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Wales locks down as COVID-19 cases spike; Manchester resists

LONDON – Wales became the second nation in the United Kingdom to lock down large swaths of its economy to combat rising coronavirus infections, even as British Prime Minister Boris Johnson on Monday resisted loud calls to do the same throughout England.

Wales' First Minister Mark Drakeford said Monday administration was backing a short, sharp “firebreak” to slow the spread of COVID-19. All non-essential retail, leisure, hospitality and tourism businesses will close for two weeks beginning at 6 p.m. Friday — a lockdown similar in scope to the U.K.-wide measures imposed in March.

“This is the moment to come together to play our part in a common endeavor to do everything we can together to protect the (National Health Service) and to save lives,'' Drakeford said.

Authorities across the U.K. are imposing new restrictions on business and social interactions as COVID-19 infections rise throughout all age groups and parts of the country, filling hospital beds and intensive care wards. One of their main goals is to reduce the strain on the NHS ahead of the winter flu season.

Public health experts say a lockdown can help reset the pandemic at a lower level, giving doctors time to treat the ill and providing breathing room for the government to improve its response. Britain has the deadliest coronavirus outbreak in Europe, with over 43,700 confirmed deaths.

Drakeford said the Welsh lockdown will definitely end Nov. 9.

“The benefit will be seen in the weeks that follow,'' Drakeford said.

Northern Ireland has already ordered schools to close for the next two weeks, banned most social gatherings and shut down many businesses including bars and restaurants for a month.

The Welsh decision came as officials in Greater Manchester continue to reject efforts by Johnson's Conservative government to move the region into the highest level of restrictions in the three-tier system Johnson unveiled for England a week ago. While the government’s scientific advisers have recommended a short national lockdown, Johnson says his tiered, regional approach limits the economic and social damage from the pandemic on areas where infection rates are lower.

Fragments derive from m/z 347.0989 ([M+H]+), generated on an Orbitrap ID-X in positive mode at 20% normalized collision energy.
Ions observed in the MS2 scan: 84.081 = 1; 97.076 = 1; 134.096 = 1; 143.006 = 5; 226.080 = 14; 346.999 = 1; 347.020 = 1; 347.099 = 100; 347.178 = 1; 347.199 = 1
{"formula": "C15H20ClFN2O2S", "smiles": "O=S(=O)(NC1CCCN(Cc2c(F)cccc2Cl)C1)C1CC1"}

Johnson’s government said the talks with authorities in Manchester must be completed urgently because the public health situation is deteriorating, but local officials were holding out for more financial assistance for those hurt by the restrictions.

“Disappointingly, we have still not been able to reach an agreement," the British government said Monday in a statement. It said it was "carefully considering next steps.”

Johnson's government has threatened to impose the measures unilaterally if an agreement can’t be reached.

Sean Fielding, a council leader in the Manchester area, told the BBC that local leaders are trying to protect residents from the government’s “untested” strategy. Fielding said a short national lockdown would be “much less painful because it will be for a shorter period."

“It will be cheaper in the long run as well, because you will only have to provide that financial support for those few weeks whereas this could run on and on and on beyond Christmas,” he said.

Greater Manchester Mayor Andy Burnham told Sky News that a deal was not just about the “size of the check.’’ Local officials want to protect low-paid workers, self-employed people and businesses that may collapse under the restrictions, he said.

“We’ve always said we would put people’s health first, and we will do that,” he said. “But health is about more than controlling the virus — people’s mental health, I think, is now pretty low given that we’ve been under restrictions here for three months already.”

Under the U.K.’s system of devolved government, the regional administrations in Northern Ireland, Scotland and Wales control health policy in their areas and the U.K. government makes the rules for England.

Johnson’s three-tier strategy applies only to England, but he says he will coordinate with the devolved administrations in other parts of the U.K.

“We have worked closely with the devolved administrations at every step of the pandemic response and we will continue to do so," said James Slack, the prime minister's spokesman. “I think there are more similarities in our approaches than there are differences.”

“The prime minister continues to believe that targeted local action in those areas with high prevalence of the virus is the correct course” for England, he said.

The Liverpool and Lancashire areas are so far the only parts of England to be placed in the highest-risk tier, forcing the closure of pubs and restaurants, and banning meetings with other households indoors or outside.

London is in tier two, which prohibits indoor gatherings of people from different households.

Even this is controversial.

Hospitality workers, including high-profile chef and author Yotam Ottolenghi, demonstrated Monday outside Parliament, banging metal cooking implements and carrying signs such as “For the many, not the curfew" and “Let us serve cake.”

Ottolenghi said he, too, favored a “circuit-break'' lockdown with strong financial government backing, rather than incremental restrictions that are slowly killing the industry.

“It’s really hard," he said. “We’ve got a great industry with lots of heart, and nobody works in the hospitality industry to get rich. We do it because we love what we’re doing — and there’s so many people who depend on it,” he said.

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Associated Press writer Jill Lawless contributed to this report.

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Follow all of AP’s pandemic coverage at http://apnews.com/VirusOutbreak and https://apnews.com/UnderstandingtheOutbreak